The past 18 months have shown us that cyber attacks are on the rise, and the costs to the company can be vast. In addition, hackers are using increasingly sophisticated and malicious attacks. Because zero trust requires the identification and authentication of each device and user before allowing access to the network, it makes it possible to contain, or even avoid, many attacks. This is thanks to network segmentation which greatly restricts the range and spread of an attack.

Currently, the new network functionalities allow the zero-trust strategy to be implemented, which proportionately increases the level of defense against the multiplication and sophistication of cyber attacks.


While it is relatively easy to build a zero-trust network from scratch (new premises, new structure, etc.), most companies already have an existing network in place. The challenge is, therefore, to harmonize approaches and develop the network to meet the needs of the organization, while securing it from attacks.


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1- Monitor: Identify all equipment, peripherals, connected devices (from the tablet to the Wi-Fi vacuum cleaner for example) and authenticate all the people that have access to the network. An object inventory is created and populated automatically.

2- Validate: Control all the connected devices and invalidate those which are not justified for the activity, as they increase the possibility of attack. This is done by applying the principle of least privilege: granting the minimum permissions required to perform a task. If the existing network shows noncompliant equipment, it will be necessary to implement a restoration or remediation plan.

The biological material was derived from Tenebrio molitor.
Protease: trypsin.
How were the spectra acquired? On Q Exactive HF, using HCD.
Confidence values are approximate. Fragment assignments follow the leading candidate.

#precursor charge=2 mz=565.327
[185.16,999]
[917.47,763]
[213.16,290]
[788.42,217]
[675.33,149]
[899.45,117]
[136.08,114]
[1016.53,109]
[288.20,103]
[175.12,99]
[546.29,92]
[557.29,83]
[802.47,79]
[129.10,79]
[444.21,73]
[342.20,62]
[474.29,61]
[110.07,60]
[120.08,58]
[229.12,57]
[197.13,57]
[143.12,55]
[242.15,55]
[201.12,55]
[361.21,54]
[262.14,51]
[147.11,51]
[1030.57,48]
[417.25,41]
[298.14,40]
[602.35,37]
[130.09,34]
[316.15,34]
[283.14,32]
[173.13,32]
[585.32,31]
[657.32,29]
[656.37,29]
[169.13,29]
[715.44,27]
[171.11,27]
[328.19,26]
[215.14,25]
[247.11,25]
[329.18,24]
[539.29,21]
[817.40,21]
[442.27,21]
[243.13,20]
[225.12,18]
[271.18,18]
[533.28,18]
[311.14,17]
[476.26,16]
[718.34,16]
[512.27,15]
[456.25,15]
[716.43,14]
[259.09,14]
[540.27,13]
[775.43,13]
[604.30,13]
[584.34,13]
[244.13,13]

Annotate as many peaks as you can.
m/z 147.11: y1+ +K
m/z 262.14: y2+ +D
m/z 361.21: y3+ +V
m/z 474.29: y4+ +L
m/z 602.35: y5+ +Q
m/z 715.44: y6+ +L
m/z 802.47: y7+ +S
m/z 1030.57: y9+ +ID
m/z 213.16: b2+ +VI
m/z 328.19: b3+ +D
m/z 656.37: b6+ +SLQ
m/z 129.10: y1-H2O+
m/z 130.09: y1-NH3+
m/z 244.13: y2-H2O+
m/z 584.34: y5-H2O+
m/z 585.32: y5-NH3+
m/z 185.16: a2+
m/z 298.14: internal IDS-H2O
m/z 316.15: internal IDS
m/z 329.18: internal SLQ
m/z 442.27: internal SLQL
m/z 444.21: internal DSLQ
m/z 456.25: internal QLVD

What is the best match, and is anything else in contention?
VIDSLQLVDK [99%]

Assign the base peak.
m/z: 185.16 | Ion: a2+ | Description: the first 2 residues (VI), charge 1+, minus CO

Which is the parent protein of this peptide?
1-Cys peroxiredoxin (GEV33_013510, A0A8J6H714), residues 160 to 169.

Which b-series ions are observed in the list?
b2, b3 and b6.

3- Plan: Know all the users' equipment, as well as their workflow and the traffic generated to transform this data into a security policy that intelligently combines macrosegmentation (input/output control) and microsegmentation (fine-grained security rules).

4- Simulate: Apply in parallel identification, authentication and security policy in "fail open" mode: all equipment will be authorized and network behavior logged and indexed in order to set up authorization schemes and an adapted network security policy. This critical step will refine the security policy while ensuring that normal activity is not impacted.

5- Enforce: In this final phase, the "fail open" becomes "fail close": authentication failures are no longer tolerated, all unreferenced users or devices are refused, all illegitimate flows are stopped. Network monitoring is immediate to verify that all devices are identified, users are authenticated to be authorized on the network or could possibly be quarantined while security checks take place.

To conclude, on all networks, the zero-trust approach makes it possible to identify traffic, automatically store objects in an inventory, create scheduled rules for the network, and share user and IoT profiles according to rules. It also makes it possible to determine the central IDS or switches’ DoS attacks and optionally apply quarantine for suspicious flows in a restricted and dynamic perimeter.

For companies and organizations, it is a question of ensuring all IT hardware, in addition to peripherals, is secure and employees are protected.

Zero trust is both an authentication strategy and a consistent security policy across the network infrastructure, implemented in line with the needs of users and connected technologies. The intelligent combination of macrosegmentation and microsegmentation, with the possible quarantine in case of a breach of security rules, ensures the highest degree of security for your network infrastructure. In an increasingly VUCA (volatile, uncertain, complex and ambiguous) world, the zero-trust approach is the most likely to guarantee the security of computer networks and business assets.